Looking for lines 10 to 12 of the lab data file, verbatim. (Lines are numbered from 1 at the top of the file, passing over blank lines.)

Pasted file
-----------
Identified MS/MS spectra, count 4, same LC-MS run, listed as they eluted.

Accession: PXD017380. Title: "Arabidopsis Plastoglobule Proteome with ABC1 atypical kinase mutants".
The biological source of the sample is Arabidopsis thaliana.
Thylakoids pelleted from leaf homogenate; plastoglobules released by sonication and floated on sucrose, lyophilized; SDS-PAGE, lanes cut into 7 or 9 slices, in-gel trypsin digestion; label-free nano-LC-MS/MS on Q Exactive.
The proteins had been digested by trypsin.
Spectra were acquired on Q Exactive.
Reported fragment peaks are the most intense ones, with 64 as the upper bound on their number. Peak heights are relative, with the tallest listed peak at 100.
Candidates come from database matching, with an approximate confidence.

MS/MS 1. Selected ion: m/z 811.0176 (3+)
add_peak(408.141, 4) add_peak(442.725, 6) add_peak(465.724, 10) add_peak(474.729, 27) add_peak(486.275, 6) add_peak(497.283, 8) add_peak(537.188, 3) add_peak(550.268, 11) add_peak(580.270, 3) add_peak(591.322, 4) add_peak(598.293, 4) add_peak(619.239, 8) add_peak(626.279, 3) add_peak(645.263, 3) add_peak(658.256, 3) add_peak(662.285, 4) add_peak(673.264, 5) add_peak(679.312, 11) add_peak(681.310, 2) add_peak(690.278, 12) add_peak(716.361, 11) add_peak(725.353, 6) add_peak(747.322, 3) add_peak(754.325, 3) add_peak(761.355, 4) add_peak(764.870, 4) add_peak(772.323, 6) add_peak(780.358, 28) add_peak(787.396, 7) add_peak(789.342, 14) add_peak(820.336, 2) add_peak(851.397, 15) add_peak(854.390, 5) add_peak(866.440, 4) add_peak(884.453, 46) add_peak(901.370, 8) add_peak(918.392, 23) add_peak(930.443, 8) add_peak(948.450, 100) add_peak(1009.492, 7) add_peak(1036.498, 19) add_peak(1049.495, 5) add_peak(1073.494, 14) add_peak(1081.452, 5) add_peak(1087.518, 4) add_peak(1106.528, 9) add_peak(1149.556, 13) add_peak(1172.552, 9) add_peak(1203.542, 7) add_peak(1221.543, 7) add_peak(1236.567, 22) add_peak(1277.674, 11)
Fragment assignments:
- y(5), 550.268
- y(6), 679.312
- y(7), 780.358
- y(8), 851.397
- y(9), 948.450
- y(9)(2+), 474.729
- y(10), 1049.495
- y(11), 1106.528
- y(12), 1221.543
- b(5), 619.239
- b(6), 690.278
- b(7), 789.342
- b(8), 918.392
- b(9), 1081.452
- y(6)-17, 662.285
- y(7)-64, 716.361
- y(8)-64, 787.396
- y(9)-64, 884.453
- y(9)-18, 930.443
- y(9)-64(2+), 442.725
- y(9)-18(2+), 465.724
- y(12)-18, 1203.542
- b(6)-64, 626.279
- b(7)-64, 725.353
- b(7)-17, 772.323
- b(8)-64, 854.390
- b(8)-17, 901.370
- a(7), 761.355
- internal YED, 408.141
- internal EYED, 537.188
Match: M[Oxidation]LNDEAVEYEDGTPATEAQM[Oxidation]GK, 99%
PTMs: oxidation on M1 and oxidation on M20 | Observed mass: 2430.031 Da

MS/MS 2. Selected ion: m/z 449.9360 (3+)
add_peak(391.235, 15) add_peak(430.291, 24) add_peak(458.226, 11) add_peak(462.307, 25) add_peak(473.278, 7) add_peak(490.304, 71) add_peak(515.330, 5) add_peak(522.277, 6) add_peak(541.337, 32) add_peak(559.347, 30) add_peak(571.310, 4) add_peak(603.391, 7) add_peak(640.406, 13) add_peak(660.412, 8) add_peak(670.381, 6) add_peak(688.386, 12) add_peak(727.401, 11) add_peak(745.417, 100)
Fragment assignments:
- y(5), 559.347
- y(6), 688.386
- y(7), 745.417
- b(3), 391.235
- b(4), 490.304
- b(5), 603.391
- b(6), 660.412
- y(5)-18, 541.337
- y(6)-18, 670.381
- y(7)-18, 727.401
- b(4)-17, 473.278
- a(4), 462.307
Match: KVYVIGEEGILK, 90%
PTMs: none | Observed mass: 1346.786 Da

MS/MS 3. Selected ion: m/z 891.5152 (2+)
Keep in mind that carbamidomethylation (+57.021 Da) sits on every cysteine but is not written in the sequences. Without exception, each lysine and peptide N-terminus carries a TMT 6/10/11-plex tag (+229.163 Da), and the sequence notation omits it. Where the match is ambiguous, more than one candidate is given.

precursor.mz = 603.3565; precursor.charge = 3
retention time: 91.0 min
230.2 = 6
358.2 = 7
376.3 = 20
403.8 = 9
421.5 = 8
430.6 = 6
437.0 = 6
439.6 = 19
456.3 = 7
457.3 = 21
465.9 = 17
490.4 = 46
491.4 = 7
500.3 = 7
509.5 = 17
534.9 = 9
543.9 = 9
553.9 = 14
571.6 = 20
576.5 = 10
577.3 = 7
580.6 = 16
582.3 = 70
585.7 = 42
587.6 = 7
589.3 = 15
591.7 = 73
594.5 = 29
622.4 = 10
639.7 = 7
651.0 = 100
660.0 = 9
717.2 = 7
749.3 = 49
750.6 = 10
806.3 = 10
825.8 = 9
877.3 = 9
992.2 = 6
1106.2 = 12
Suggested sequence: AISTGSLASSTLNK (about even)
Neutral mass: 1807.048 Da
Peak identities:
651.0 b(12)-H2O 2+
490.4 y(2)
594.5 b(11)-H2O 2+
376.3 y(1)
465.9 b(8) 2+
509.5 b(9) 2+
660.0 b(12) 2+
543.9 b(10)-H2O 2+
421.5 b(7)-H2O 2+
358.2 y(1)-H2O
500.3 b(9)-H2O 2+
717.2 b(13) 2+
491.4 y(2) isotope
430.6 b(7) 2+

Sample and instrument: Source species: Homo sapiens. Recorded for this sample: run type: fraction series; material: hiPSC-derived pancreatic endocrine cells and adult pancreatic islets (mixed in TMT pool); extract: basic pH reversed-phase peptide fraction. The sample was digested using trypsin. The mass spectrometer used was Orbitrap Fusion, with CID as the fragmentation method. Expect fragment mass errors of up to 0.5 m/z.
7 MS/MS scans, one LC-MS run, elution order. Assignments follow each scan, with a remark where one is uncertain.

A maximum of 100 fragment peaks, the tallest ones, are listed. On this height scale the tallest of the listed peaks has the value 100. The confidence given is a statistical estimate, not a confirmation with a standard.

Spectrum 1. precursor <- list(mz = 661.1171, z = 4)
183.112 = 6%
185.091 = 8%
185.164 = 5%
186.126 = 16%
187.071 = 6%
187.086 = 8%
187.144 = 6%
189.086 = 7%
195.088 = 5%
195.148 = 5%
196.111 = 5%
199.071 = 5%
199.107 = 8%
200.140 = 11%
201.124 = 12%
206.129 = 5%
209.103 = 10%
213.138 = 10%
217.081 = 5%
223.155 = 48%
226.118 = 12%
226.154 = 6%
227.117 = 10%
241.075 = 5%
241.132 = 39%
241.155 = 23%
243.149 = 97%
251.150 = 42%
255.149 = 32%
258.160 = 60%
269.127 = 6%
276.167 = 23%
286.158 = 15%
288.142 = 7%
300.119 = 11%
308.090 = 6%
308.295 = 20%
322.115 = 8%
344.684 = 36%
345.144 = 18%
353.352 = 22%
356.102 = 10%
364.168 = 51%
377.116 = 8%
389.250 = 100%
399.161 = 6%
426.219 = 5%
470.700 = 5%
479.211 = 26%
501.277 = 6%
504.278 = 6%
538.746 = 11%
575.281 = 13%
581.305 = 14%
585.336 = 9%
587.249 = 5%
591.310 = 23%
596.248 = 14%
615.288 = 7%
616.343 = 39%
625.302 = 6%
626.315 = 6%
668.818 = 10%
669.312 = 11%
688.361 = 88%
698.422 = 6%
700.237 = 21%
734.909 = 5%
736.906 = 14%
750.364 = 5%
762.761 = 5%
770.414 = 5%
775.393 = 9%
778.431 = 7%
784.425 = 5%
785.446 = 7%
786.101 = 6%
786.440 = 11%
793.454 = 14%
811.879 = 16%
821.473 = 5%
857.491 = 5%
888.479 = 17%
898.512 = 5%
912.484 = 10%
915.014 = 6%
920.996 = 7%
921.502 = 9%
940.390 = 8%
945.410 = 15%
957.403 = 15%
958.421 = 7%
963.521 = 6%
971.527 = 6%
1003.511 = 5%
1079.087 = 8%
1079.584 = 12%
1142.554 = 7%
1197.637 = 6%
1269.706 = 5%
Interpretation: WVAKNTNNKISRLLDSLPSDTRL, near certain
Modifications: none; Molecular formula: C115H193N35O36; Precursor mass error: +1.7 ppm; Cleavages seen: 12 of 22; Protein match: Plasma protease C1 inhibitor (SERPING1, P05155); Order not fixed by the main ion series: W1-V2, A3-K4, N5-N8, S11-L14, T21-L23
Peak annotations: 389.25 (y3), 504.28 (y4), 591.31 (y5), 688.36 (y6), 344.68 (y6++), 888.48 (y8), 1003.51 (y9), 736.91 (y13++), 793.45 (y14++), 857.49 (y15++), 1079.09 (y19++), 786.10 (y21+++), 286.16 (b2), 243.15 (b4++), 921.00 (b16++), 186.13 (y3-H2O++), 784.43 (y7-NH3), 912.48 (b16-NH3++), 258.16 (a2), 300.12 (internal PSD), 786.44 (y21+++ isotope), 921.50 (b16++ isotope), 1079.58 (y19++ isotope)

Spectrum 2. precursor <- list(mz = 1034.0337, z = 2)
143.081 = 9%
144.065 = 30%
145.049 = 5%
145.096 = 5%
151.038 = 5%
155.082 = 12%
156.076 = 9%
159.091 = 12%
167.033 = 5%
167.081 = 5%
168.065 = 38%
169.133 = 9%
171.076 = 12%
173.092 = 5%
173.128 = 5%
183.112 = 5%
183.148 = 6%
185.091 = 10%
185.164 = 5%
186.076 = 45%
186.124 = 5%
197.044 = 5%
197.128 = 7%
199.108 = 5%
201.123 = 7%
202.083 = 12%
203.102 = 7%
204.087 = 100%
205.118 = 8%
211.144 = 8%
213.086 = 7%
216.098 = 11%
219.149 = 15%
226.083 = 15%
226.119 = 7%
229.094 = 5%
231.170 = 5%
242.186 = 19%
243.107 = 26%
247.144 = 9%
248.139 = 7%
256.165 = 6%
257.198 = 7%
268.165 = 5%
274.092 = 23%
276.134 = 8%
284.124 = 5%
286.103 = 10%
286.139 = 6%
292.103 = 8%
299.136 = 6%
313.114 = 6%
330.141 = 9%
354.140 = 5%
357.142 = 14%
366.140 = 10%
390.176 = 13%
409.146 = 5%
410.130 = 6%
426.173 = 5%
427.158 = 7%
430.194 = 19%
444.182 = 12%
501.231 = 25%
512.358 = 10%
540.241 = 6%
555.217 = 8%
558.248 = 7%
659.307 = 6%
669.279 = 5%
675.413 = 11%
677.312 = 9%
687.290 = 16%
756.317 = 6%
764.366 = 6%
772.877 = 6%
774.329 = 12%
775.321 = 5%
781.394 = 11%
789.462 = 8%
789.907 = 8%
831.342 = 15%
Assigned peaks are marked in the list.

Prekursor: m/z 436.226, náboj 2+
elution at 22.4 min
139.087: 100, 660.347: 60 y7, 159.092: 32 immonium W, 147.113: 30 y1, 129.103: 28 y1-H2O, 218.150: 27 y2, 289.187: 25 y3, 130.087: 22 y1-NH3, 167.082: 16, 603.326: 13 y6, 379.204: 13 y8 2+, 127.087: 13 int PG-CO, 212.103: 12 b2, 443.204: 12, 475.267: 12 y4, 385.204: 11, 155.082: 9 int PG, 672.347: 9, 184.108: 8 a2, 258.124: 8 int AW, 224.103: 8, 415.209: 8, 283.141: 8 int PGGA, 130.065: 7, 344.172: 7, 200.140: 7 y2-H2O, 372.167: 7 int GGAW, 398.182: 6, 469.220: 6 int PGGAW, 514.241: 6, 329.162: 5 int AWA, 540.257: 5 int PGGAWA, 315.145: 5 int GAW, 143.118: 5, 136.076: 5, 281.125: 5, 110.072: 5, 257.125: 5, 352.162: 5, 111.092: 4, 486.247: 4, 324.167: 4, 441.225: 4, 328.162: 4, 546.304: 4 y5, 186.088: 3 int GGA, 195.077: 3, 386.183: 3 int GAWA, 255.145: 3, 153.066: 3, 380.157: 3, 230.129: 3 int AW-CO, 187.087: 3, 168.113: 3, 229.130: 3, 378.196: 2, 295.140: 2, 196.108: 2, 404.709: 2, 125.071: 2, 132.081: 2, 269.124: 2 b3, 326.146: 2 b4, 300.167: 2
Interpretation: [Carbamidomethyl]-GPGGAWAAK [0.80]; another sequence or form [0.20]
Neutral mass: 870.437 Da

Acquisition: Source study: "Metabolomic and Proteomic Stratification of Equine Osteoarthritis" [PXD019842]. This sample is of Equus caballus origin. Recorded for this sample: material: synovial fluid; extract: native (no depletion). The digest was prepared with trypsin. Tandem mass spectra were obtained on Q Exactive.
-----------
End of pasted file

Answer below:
add_peak(408.141, 4) add_peak(442.725, 6) add_peak(465.724, 10) add_peak(474.729, 27) add_peak(486.275, 6) add_peak(497.283, 8) add_peak(537.188, 3) add_peak(550.268, 11) add_peak(580.270, 3) add_peak(591.322, 4) add_peak(598.293, 4) add_peak(619.239, 8) add_peak(626.279, 3) add_peak(645.263, 3) add_peak(658.256, 3) add_peak(662.285, 4) add_peak(673.264, 5) add_peak(679.312, 11) add_peak(681.310, 2) add_peak(690.278, 12) add_peak(716.361, 11) add_peak(725.353, 6) add_peak(747.322, 3) add_peak(754.325, 3) add_peak(761.355, 4) add_peak(764.870, 4) add_peak(772.323, 6) add_peak(780.358, 28) add_peak(787.396, 7) add_peak(789.342, 14) add_peak(820.336, 2) add_peak(851.397, 15) add_peak(854.390, 5) add_peak(866.440, 4) add_peak(884.453, 46) add_peak(901.370, 8) add_peak(918.392, 23) add_peak(930.443, 8) add_peak(948.450, 100) add_peak(1009.492, 7) add_peak(1036.498, 19) add_peak(1049.495, 5) add_peak(1073.494, 14) add_peak(1081.452, 5) add_peak(1087.518, 4) add_peak(1106.528, 9) add_peak(1149.556, 13) add_peak(1172.552, 9) add_peak(1203.542, 7) add_peak(1221.543, 7) add_peak(1236.567, 22) add_peak(1277.674, 11)
Fragment assignments:
- y(5), 550.268